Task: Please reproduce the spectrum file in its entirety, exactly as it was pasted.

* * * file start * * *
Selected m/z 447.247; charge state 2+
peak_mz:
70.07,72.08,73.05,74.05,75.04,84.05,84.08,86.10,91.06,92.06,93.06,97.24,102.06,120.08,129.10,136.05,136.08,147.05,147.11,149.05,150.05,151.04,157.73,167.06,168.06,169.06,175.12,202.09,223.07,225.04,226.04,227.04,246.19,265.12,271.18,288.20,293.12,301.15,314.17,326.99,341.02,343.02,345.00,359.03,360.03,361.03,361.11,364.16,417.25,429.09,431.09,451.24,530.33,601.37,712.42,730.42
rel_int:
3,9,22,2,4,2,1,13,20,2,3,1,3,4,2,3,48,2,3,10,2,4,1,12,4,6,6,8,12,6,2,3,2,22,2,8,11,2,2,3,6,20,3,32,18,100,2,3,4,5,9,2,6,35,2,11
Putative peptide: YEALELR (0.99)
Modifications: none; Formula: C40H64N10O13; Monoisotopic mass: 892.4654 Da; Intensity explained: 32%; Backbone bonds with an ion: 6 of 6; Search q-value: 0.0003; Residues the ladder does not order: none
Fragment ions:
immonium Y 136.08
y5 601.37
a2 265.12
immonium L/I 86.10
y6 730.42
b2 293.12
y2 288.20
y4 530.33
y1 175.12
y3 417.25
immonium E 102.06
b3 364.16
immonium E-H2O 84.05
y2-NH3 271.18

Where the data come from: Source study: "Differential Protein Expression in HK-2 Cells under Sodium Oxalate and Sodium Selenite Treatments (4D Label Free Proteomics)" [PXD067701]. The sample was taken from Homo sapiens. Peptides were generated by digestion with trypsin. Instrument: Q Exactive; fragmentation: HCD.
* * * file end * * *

Selected m/z 447.247; charge state 2+
peak_mz:
70.07,72.08,73.05,74.05,75.04,84.05,84.08,86.10,91.06,92.06,93.06,97.24,102.06,120.08,129.10,136.05,136.08,147.05,147.11,149.05,150.05,151.04,157.73,167.06,168.06,169.06,175.12,202.09,223.07,225.04,226.04,227.04,246.19,265.12,271.18,288.20,293.12,301.15,314.17,326.99,341.02,343.02,345.00,359.03,360.03,361.03,361.11,364.16,417.25,429.09,431.09,451.24,530.33,601.37,712.42,730.42
rel_int:
3,9,22,2,4,2,1,13,20,2,3,1,3,4,2,3,48,2,3,10,2,4,1,12,4,6,6,8,12,6,2,3,2,22,2,8,11,2,2,3,6,20,3,32,18,100,2,3,4,5,9,2,6,35,2,11
Putative peptide: YEALELR (0.99)
Modifications: none; Formula: C40H64N10O13; Monoisotopic mass: 892.4654 Da; Intensity explained: 32%; Backbone bonds with an ion: 6 of 6; Search q-value: 0.0003; Residues the ladder does not order: none
Fragment ions:
immonium Y 136.08
y5 601.37
a2 265.12
immonium L/I 86.10
y6 730.42
b2 293.12
y2 288.20
y4 530.33
y1 175.12
y3 417.25
immonium E 102.06
b3 364.16
immonium E-H2O 84.05
y2-NH3 271.18

Where the data come from: Source study: "Differential Protein Expression in HK-2 Cells under Sodium Oxalate and Sodium Selenite Treatments (4D Label Free Proteomics)" [PXD067701]. The sample was taken from Homo sapiens. Peptides were generated by digestion with trypsin. Instrument: Q Exactive; fragmentation: HCD.